California Lawmakers Not Planning Crackdown On Marijuana DUI's
Category: News | Posted on Fri, March, 13th 2015 by THCFinder
SAN FRANCISCO (CBS SF) – For the first time in three years, California lawmakers won’t debate cracking down on drivers who have marijuana in their systems.
According to SF Weekly, 20 bills related to marijuana regulation were introduced before last month’s legislative deadline, but none were related to marijuana use and driving.
Last year, Assemblyman Jim Frazier (D-Oakley) introduced AB 2500, which would have placed a blood THC limit of 2 nanograms per milliliter. The measure failed in committee.
Opponents of the proposals say THC stays in the blood for several days after using marijuana, long after the effects have worn off. California NORML, which supports marijuana legalization, reported the number of fatal accidents in the state has dropped despite higher marijuana use. The group proposes a roadside test instead of a chemical test to determine if a driver is impaired.
Last year, Sen. Dianne Feinstein voiced concern about drivers high on marijuana. “The risk of people using marijuana and driving is very substantial,” Feinstein said in an interview with The Associated Press.
Feinstein, along with California Gov. Jerry Brown have both said they are skeptical of following Colorado and Washington State in legalizing marijuana for recreational purposes.
Pot taxes generate $2.3 million for Colorado schools
Category: News | Posted on Fri, March, 13th 2015 by THCFinder
Colorado has now found its weed groove, generating record amounts of tax revenue from recreational marijuana sales just a little over a year removed from the first day of legalization.
Statewide retail marijuana sales-tax receipts increased by 153 percent in January, totaling $3.5 million this year, according to the Denver Business Journal. It’s a massive difference compared to the paltry $1.4 million made last January, when selling recreational pot first became legal.
The big winner is not just the Colorado government, but its public schools as well.
According to a monthly report from Colorado’s Department of Revenue, the state’s 15 percent excise tax on recreational pot sales have collected $2.3 million just for the schools alone.
Since legalizing marijuana last year, the state has generated millions in taxes, which have provided for prosperous schools, as well as programs for abuse, medical research, and police training.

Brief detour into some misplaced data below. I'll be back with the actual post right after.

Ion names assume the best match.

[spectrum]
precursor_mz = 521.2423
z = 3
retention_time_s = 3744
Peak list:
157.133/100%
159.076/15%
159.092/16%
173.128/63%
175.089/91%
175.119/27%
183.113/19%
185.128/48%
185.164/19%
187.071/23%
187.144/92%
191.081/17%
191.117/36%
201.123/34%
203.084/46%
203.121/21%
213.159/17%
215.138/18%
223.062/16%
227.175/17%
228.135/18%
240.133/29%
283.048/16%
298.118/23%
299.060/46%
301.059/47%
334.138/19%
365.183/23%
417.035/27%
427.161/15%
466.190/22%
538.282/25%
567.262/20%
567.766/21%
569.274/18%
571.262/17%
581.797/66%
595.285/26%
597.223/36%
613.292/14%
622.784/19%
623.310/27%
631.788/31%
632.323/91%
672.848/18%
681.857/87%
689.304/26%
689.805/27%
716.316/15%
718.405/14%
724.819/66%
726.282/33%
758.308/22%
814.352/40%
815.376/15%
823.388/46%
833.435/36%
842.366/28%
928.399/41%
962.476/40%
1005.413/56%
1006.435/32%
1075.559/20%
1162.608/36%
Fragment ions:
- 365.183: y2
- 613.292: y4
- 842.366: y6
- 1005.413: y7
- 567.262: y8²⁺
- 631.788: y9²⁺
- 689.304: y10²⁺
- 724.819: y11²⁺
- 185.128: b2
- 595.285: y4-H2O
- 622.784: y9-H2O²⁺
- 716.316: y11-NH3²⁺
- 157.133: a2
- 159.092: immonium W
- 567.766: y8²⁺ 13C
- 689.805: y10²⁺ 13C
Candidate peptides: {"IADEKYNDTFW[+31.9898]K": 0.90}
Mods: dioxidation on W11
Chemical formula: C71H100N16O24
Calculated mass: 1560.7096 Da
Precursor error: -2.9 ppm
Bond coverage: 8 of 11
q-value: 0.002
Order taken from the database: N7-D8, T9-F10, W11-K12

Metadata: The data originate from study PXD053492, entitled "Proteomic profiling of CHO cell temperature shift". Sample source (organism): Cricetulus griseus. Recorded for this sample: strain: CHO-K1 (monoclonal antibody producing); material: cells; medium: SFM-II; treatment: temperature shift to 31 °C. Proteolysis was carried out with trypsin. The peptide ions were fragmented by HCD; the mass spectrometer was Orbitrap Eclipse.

Now that’s thinking of the children.
California Court: Concentrated Marijuana Qualifies As Medical Marijuana
Category: News | Posted on Tue, December, 23rd 2014 by THCFinder
To most people, marijuana is marijuana, regardless if it’s flower, edibles, or concentrates. After all, it all contains marijuana, just in a different form and/or infused into other products such as brownies. However, public policy does not always reflect that fact. In a lot of states concentrates are treated differently than flower, carrying a separate penalty and/or fine than flower. There was a court case in California that was decided this week that determined the obvious – concentrated marijuana is in fact medical marijuana. Per SacBee:
A state appellate court in Sacramento has ruled that “concentrated cannabis” qualifies as marijuana for purposes of medical use.
A unanimous three-justice panel of the 3rd District Court of Appeal disagreed this week with an earlier ruling by El Dorado Superior Court Judge James R. Wagoner and reversed the judge’s decision that a medical marijuana patient violated probation by possessing concentrated cannabis.
While this decision seems very logical and inconsequential at first glance, it’s very significant. Concentrated marijuana is becoming more and more popular everyday in California. More and more people are no doubt being caught with it, and if law enforcement considers it to not to be protected under California’s medical marijuana law, it could result in a bad situation for the patient. Fortunately that’s not the case, as this court case will hopefully be followed by all California law enforcement.
Nebraska And Oklahoma Sue Colorado Over Marijuana Legalization
Category: News | Posted on Fri, December, 19th 2014 by THCFinder
Today, Nebraska and Oklahoma sued the state of Colorado over its marijuana legalization law, saying the law has created an increased law enforcement burden in neighboring states. The suit, filed by Nebraska Attorney General John Bruning and Oklahoma Attorney General Scott Pruitt, claims federal marijuana prohibition preempts Colorado’s law. Colorado voters decisively adopted Amendment 64 in 2012.
Statement from Tamar Todd, Director, Marijuana Law and Policy, Drug Policy Alliance: